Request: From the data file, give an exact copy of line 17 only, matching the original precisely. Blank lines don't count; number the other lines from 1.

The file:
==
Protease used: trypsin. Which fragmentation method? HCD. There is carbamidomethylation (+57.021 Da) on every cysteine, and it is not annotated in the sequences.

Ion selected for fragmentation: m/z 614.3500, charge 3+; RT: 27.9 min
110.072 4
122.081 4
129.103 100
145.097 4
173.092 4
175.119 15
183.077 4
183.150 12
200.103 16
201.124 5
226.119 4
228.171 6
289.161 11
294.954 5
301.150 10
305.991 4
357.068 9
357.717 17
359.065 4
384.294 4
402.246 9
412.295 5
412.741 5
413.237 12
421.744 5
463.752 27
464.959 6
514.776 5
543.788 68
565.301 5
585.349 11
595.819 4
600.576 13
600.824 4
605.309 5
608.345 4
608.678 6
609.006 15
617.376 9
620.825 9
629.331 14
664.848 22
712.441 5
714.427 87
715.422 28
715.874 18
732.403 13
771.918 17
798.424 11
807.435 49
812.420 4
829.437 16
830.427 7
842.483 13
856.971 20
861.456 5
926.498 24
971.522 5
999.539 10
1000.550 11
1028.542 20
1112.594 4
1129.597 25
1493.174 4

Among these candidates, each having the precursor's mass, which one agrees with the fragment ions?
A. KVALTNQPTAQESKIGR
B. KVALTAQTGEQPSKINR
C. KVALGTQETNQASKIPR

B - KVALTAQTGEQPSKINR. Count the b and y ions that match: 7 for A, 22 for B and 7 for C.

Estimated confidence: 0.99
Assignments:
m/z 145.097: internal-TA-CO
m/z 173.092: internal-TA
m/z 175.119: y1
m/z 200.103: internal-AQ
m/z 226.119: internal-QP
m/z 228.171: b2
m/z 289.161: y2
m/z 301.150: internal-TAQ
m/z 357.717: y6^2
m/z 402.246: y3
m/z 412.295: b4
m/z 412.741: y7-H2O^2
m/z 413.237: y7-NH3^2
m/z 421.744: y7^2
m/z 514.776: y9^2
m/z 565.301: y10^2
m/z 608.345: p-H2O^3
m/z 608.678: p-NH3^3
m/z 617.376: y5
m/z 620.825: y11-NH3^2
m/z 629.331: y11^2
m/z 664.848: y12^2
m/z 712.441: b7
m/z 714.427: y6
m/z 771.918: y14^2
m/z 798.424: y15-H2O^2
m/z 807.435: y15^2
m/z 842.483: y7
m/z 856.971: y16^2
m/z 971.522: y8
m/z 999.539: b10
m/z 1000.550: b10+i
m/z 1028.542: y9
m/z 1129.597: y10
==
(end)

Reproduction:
301.150 10